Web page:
Scientology – a peculiarly unpleasant organization

A case against Scientology is finally coming to trial after years of obstruction by the Church.

 

Laura DeCrescenzo in 1996

Laura DeCrescenzo in 1996

Laura DeCrescenzo has filed suit, claiming that she was 17 when she was forced by the Church of Scientology to have an abortion against her will. At that time, according to information coming out for the October 2013 court case, she was working 112-hour weeks under a billion-year contract that she had entered when her parents were members of the Church.

The stupidity of the ideas behind Scientology is one thing, and I can live with people believing all that, even if it was created by a science fiction writer as a way of making a lot of money. But the vicious exploitation of children under its control is something else, and makes Scientology into a peculiarly unpleasant organization.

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Scientologists and Mormons in the news

On the one hand, Scientologist Tom Cruise and Katie Holmes split up. On the other, Mormon Mitt Romney heads for the Republican nomination for President. Money shows up in both stories (and as it does in all organized religions), but there are vast differences.

The Mormons have taken their beehive symbol to heart, work hard, and have a centralized bureaucratic government. They tax their people 10%. Mr Romney is in the news for hiding a lot of his fortune in tax-avoidance jurisdictions overseas (Bermuda, the Caymans, etc). Hm. I wonder if he pays his religious tax the way his church wants…?

The other ones, the Scientologists, were established by Science Fiction writer L. Ron Hubbard a couple of years after he famously said that there was no money in writing SF – the way to make money was to start your own religion. Scientologists suck their adherents dry of their entire wealth, and do it on the basis of the most preposterous “bad SF” cosmology that you can imagine, involving an evil overlord from the Andromeda Galaxy imprisoning his people in volcanoes on Earth and blowing them up with Hydrogen Bombs.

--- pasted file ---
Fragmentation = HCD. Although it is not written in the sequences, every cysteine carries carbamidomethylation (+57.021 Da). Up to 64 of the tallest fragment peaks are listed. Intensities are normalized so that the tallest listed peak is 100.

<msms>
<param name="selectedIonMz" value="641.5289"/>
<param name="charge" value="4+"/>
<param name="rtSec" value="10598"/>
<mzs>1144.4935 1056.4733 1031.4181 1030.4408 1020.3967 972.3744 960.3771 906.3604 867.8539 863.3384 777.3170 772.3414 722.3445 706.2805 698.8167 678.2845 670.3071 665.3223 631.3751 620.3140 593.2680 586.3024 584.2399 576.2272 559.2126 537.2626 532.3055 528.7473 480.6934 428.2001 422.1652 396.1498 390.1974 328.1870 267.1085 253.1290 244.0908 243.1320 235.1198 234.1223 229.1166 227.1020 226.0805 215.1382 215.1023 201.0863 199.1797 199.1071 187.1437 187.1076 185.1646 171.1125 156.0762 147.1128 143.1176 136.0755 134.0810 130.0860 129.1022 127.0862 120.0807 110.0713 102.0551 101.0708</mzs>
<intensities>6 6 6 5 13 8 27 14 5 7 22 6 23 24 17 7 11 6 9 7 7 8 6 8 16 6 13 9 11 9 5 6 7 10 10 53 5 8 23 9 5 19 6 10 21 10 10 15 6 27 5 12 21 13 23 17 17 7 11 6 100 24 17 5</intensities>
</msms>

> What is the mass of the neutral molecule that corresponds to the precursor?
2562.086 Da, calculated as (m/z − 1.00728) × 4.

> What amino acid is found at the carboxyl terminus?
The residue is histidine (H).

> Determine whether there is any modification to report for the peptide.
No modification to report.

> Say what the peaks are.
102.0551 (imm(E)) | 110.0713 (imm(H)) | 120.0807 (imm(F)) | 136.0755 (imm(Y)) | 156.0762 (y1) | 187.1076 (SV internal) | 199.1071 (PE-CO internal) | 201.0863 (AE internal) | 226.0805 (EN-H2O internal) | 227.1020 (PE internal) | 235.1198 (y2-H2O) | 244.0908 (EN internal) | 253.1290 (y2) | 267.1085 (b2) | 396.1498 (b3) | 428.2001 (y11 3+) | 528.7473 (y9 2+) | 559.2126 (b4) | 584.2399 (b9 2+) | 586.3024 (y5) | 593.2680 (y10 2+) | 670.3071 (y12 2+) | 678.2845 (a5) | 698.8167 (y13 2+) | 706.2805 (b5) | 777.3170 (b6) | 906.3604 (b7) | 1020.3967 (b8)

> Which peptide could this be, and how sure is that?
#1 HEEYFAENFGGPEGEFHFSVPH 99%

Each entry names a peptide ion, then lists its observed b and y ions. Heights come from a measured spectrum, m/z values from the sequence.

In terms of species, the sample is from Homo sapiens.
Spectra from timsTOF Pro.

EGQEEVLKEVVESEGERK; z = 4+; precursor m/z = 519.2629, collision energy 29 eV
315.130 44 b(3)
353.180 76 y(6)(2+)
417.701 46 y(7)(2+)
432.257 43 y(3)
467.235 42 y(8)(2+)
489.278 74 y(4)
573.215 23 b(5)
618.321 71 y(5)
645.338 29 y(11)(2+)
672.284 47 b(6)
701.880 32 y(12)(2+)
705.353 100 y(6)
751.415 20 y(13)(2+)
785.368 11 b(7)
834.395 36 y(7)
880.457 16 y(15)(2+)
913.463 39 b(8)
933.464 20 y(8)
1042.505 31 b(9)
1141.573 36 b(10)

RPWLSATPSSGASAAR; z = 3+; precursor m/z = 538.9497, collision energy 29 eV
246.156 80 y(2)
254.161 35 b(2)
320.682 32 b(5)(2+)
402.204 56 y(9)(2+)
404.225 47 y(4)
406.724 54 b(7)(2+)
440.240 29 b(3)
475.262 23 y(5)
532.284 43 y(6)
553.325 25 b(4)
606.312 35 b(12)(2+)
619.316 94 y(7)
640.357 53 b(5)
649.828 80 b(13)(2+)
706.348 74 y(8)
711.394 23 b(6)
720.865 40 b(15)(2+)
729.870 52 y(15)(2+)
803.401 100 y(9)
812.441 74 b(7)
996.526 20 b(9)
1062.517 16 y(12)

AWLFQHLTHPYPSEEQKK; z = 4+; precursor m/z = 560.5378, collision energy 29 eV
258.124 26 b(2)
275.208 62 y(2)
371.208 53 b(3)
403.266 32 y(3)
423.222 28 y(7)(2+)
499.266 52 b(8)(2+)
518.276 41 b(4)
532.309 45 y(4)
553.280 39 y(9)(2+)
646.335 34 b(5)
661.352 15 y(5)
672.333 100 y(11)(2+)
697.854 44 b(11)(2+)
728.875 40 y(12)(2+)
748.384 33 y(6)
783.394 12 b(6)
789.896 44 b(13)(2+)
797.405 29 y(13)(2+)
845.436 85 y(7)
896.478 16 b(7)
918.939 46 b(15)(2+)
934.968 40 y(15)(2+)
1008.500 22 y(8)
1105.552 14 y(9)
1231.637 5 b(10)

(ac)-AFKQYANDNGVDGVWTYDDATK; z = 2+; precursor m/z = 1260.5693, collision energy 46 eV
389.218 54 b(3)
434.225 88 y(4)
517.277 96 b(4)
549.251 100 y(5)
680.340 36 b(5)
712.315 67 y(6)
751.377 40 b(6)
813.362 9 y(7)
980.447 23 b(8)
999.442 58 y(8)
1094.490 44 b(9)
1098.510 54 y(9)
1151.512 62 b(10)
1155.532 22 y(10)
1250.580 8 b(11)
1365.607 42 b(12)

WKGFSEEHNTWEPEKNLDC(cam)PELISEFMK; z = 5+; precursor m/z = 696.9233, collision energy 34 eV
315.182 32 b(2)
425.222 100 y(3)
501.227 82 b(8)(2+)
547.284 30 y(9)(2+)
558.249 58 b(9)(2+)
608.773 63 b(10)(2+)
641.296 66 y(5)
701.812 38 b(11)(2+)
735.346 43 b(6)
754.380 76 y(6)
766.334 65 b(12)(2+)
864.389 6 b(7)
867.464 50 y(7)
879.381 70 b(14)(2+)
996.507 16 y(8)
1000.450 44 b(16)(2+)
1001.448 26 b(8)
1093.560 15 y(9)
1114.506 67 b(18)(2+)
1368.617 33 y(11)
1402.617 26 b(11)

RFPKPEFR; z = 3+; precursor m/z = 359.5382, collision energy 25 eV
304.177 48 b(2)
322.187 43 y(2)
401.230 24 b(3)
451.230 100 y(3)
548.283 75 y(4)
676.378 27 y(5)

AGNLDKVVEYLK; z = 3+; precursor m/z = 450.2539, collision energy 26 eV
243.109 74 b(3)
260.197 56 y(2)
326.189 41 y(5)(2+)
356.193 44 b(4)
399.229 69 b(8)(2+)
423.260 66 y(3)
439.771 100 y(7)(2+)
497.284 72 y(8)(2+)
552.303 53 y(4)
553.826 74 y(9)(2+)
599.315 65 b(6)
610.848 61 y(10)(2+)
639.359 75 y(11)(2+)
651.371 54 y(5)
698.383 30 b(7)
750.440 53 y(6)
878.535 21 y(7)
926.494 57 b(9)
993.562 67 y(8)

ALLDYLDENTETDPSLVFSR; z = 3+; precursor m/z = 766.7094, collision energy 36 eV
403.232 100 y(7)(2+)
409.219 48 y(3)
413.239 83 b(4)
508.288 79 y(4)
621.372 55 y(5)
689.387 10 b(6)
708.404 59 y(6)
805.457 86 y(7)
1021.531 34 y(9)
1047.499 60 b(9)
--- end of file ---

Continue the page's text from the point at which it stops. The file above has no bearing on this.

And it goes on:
(Somewhat in connection with this, Microsoft researcher Cormac Herley has just published a paper showing that Nigerian email scammers make deliberately ludicrous propositions to their targets, as a way of quickly identifying the most stupid and gullible people.)

But the real reason that Katie Holmes is leaving Tom Cruise may have less to do with money than with the upbringing of their 6-year-old daughter Suri. Suri is now reaching the age when she starts getting “security-checked” by the Scientologists. This is their method of simultaneous indoctrination of the child and spying on her family. It is so unsavory that even that unscrupulous media mogul Rupert Murdoch is outspoken about it.

Rupert Murdoch tweets about Scientology

 

You can read some of his tweets here. And not only about Scientology. He was also asked about Mormons, and gave an answer that – from the ones I’ve met – I have to agree with:  “Mormonism a mystery to me, but Mormons certainly not evil.”

As for how much sense there is either of these religions compared with longer-established ones… or compared with a modern scientific view of the universe… well, that can be either a very long discussion, or a very short one. But many people find it endlessly fascinating.

Did the religious founders even exist?

Start with Muhammad who lived from 570 to 632 AD. There is extensive proof of his existence, but he’s relatively recent, from the early medieval period.